There are times that movies based on a true story, or on the life of someone, are actually portrayed best by someone else. I’m not saying that Ray Charles couldn’t have done a fabulous job as Ray Charles had he been able to play himself in “Ray,” but damn, Jamie Foxx was fabulous. And what about Joaquin Phoenix in “Walk the Line” as Johnny Cash?
Other times the character is probably best as the actual person. Yup, I don’t think there is anyone else who could have properly portrayed Howard Stern except for Howard Stern himself in “Private Parts.”
So, following in the footsteps of some of the greatest actors and personalities, I give you Bob the Cat, and in “A Street Cat Named Bob,” I don’t think any other cat could have portrayed the tenacity, the love, and the joy that the actual Bob was able to give to James (in the movie portrayed by Luke Treadaway), other than the real Bob the Cat.
Who knew a cat could be that good of an actor?
Let’s get to the story.
James Bowen (Treadaway) was a drugged up guy, living on the streets, just trying to sing a tune and make a few bucks which, sadly, usually went to support his drug habit. After his latest overdose and stint in the emergency room he is pretty much on his last legs, both with himself and the people who are trying to help him.
Then a cat shows up.
James is living in an apartment that he is allowed to stay in, found by the rehab people, and one night, as James is struggling to stay clean, a cat shows up in his kitchen coming in through an open window. James gives him some food and sends the cat on his merry way. Low and behold the cat comes back to him, injured, and now James finds a friend, Betty, (Ruta Gedmintas), who sends James to a vet with the cat, who she names “Bob.”
The bond of friendship is born.
As the movie moves along we see James in his struggles to stay clean, to hold onto a relationship with Betty, and the challenges he has with his family. By his side the entire time is Bob, riding on his favorite perch, James’ shoulders. The secondary benefit for James with Bob? Other people also love Bob.
You see, as I briefly mentioned, James is a busker, and while his music is good, as a generic street musician he doesn’t get noticed. However, put an adorable looking cat on your shoulders while singing some nice songs and “Bam!”, the people stop, listen, take pictures of the cat, and leave you tips!
James’ life is up – He’s making money doing what he loves, singing music. James’ life is down – He visits his family on New Year’s Eve. James’ life is up – His relationship with Betty is going great. James’ life is down – He gets in a tiff busking and is prohibited from busking any more. James’ life is up – He finds a job hawking “The Big Issue” magazine and people will buy it, even if they don’t really want it, because he has a cute cat on your shoulders. James’ life is down – He breaks the magazine selling guidelines and loses his territory.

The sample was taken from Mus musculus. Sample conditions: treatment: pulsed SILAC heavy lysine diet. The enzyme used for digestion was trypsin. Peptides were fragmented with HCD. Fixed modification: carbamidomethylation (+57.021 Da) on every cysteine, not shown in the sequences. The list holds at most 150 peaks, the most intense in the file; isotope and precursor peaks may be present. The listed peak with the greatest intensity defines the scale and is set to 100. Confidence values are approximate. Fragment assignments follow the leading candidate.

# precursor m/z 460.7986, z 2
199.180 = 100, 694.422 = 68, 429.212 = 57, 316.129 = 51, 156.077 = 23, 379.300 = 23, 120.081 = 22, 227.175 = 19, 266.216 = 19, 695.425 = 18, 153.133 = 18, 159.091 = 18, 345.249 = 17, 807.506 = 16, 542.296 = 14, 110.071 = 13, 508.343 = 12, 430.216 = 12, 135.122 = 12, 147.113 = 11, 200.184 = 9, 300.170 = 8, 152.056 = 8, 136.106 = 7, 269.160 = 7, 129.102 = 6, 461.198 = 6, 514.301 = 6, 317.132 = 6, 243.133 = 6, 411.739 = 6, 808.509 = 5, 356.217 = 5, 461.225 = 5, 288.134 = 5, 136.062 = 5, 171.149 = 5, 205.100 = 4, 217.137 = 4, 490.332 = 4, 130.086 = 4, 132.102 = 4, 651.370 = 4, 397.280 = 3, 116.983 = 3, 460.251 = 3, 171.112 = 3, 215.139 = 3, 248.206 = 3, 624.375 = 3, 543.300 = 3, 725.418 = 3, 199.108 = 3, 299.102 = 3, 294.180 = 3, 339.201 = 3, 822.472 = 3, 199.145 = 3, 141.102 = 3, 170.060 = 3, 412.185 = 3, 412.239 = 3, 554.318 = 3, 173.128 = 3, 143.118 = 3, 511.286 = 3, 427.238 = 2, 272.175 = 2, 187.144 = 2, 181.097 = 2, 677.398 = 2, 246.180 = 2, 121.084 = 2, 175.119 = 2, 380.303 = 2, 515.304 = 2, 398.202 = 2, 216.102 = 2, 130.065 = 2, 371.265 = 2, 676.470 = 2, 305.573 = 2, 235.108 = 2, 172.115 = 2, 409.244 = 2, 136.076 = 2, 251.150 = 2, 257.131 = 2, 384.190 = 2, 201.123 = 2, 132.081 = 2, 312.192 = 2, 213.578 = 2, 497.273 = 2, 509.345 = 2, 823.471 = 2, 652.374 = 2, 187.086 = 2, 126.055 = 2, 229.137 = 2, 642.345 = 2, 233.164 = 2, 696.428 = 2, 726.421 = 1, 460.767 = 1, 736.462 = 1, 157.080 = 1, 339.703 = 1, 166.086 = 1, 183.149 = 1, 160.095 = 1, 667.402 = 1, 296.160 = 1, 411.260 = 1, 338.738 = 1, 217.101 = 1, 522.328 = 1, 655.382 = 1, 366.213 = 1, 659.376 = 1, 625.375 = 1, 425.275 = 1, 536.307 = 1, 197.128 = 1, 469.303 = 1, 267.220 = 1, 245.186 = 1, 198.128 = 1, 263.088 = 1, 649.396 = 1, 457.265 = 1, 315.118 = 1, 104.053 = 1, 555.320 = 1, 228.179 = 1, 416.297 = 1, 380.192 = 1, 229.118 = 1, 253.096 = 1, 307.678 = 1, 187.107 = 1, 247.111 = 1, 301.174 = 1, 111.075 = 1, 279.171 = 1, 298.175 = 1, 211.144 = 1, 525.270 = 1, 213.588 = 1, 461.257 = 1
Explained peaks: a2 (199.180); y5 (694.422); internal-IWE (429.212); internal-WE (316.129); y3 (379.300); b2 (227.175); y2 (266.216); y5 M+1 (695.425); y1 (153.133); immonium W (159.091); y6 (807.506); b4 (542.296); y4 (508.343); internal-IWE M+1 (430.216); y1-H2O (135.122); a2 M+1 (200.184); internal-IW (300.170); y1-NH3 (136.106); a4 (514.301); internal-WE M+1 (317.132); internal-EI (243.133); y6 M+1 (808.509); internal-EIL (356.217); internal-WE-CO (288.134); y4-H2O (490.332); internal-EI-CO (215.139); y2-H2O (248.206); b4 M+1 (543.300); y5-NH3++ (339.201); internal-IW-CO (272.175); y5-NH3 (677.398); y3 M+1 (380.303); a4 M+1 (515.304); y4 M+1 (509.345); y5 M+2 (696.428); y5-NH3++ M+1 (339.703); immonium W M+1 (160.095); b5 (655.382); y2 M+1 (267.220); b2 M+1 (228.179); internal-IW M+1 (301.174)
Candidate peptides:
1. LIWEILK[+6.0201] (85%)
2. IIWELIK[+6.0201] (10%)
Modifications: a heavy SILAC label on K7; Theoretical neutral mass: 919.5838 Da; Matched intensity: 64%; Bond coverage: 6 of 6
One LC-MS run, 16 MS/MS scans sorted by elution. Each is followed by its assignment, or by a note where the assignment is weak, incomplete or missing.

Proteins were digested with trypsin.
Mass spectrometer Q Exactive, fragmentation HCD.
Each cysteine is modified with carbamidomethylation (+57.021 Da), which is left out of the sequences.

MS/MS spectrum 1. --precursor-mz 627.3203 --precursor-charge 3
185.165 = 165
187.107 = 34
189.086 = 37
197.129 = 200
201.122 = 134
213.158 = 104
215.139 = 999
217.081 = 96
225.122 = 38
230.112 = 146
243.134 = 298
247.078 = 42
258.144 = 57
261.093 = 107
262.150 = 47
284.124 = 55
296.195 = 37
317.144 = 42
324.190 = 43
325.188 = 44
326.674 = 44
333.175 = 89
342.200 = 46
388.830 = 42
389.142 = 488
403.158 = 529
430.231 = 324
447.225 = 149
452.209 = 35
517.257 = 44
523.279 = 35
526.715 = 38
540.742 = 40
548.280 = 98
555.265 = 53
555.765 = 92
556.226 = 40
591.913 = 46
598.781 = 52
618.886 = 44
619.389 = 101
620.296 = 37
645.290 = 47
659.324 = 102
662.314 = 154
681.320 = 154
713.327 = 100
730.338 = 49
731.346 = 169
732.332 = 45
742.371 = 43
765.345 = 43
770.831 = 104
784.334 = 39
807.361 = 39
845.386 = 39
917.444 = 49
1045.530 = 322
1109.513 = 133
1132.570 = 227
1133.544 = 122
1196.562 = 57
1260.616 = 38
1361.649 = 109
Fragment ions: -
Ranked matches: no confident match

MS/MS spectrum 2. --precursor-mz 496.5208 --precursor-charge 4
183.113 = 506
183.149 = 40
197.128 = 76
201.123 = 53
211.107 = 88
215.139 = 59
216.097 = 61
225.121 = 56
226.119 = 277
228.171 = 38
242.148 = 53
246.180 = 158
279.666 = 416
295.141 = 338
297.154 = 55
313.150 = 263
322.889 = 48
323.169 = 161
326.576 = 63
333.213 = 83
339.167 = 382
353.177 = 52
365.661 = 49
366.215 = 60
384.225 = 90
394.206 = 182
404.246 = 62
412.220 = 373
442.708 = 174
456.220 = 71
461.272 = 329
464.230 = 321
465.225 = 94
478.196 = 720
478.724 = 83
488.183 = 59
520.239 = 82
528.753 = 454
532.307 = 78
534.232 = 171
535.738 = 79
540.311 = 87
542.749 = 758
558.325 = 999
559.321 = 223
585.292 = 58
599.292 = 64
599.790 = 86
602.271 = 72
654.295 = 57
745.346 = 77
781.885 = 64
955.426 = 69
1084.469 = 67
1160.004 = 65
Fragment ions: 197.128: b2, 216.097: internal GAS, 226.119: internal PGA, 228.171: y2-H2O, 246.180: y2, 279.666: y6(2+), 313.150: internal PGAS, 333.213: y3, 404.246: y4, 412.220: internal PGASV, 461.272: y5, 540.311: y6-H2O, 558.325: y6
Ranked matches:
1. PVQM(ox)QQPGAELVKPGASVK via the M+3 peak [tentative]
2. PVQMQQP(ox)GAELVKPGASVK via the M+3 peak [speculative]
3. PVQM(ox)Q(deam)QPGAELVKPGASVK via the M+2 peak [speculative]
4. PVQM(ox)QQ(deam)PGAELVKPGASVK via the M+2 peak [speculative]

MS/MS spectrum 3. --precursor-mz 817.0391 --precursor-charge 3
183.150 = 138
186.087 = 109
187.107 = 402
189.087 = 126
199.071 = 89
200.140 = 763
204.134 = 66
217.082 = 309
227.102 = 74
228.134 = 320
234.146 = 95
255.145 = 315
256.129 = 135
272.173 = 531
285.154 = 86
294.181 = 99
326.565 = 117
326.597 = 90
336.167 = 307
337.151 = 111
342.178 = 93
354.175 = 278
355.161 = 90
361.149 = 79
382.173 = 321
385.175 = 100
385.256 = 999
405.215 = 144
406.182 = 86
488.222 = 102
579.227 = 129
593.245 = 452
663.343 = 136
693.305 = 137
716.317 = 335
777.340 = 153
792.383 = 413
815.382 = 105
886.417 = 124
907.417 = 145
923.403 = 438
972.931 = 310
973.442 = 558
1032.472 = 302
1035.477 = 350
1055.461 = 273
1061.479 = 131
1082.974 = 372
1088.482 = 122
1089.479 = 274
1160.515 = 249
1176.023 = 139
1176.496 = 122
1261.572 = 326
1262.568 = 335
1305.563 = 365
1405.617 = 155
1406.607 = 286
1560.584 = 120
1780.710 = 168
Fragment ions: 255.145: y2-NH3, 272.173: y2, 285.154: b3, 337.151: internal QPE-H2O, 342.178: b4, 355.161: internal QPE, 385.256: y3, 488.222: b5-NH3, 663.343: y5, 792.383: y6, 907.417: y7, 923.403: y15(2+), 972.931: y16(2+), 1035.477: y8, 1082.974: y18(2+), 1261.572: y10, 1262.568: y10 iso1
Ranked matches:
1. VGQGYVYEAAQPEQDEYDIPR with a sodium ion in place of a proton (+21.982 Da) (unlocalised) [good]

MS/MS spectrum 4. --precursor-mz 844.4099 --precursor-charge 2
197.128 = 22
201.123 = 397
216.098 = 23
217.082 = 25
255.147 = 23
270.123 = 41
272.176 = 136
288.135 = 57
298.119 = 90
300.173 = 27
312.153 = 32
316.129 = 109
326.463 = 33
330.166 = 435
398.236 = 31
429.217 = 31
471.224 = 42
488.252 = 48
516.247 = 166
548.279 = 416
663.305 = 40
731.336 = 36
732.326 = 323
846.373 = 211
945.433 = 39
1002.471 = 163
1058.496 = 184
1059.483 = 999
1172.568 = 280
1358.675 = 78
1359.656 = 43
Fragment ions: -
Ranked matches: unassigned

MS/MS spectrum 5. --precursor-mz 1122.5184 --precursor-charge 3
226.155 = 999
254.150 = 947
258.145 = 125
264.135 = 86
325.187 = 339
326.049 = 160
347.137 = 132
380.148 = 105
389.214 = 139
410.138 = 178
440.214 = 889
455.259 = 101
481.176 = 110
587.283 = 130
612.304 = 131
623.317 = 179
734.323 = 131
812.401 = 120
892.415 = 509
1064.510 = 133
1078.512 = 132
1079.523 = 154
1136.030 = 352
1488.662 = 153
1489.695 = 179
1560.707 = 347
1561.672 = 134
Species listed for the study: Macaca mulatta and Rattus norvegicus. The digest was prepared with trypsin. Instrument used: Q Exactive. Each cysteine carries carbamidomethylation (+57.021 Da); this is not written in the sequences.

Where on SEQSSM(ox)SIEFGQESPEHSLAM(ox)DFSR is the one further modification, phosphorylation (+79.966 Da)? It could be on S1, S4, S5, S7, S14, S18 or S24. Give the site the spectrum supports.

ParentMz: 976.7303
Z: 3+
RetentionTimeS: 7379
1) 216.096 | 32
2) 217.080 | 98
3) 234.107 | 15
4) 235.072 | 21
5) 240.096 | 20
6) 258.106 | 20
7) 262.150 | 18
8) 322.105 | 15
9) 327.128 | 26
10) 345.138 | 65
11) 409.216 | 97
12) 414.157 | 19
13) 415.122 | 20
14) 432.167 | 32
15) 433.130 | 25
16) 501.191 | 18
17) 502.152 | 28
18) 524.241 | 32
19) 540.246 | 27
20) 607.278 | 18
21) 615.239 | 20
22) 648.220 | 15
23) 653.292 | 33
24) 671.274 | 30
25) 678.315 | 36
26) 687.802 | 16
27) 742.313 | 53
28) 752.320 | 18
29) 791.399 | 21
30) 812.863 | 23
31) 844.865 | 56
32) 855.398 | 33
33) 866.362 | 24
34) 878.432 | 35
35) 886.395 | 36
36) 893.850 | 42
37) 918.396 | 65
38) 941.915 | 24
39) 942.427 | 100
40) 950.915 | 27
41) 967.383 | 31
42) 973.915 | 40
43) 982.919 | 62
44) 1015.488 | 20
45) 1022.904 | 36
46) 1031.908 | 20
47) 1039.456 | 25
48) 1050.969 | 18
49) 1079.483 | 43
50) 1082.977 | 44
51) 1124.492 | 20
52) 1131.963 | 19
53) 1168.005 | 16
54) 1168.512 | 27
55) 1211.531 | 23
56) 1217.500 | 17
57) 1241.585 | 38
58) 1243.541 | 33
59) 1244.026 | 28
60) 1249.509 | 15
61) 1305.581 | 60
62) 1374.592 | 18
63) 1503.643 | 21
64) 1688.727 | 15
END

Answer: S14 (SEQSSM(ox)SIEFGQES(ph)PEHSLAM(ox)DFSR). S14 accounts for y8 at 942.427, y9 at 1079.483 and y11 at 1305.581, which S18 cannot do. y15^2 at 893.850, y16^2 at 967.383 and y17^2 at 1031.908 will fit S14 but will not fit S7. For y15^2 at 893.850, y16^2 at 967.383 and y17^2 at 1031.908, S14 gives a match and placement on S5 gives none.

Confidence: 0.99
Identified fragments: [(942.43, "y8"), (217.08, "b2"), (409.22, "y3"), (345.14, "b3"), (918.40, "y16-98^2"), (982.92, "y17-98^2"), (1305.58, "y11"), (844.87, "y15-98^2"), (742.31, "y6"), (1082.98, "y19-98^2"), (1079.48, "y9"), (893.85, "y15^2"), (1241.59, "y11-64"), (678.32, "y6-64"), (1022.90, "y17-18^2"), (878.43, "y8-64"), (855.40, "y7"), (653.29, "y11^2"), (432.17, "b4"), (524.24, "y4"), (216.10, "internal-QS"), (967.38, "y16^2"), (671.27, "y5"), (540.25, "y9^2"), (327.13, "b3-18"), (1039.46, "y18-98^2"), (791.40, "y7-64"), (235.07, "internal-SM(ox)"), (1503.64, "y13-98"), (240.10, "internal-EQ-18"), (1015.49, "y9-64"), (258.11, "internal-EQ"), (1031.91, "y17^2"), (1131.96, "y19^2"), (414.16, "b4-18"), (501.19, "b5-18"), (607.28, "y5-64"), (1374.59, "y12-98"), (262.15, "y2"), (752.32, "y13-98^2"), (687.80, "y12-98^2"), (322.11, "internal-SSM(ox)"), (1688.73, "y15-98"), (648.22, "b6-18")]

As the roller coaster life of James goes on there is a “Thank God!” moment in the movie, one last, giant struggle for James to get off the methadone, and thankfully James has Bob, and Betty, but mostly Bob, to get him through it. And he also gets a book deal. Yup, in the Internet world you can be a celebrity and not even know it, and such was James and Bob.
As I got teary at the end of the movie I couldn’t help but reflect how sometimes people, or animals, come into your life just when you need them. For James it was Bob.
I don’t want to dismiss the acting of everyone else in “A Street Cat Named Bob.” I mean Luke Treadaway did a nice job as the addict trying to get his life strait, Ruta Gedmintas was fine as the love interest, and Anthony Head was good as Jack, James’ father, who is conflicted on whether to help his son or disown him. But the star of this movie is Bob, and the filming of Bob.
Through both the close-ups of Bob, and the “perspective through Bob’s eyes” shots, you can’t help but begin to fall in love with this cat, and as much as you root for James, you cheer Bob for his dedication and love for James. Dammit, that cat is cute as hell, and almost makes me want to get a cat.
“A Street Cat Named Bob” is a wonderful film, even if you don’t like cats. You root for the characters, you want James to get clean, and you feel grateful that a cat like Bob can come into someone’s life and make so much of a difference. It’s 4 stars for “A Street Cat Named Bob.”
The Blu-ray has some nice extras, and a better look at Bob, but for the most part get the film for some feel-good catness.
That’s it for this one! L8R!!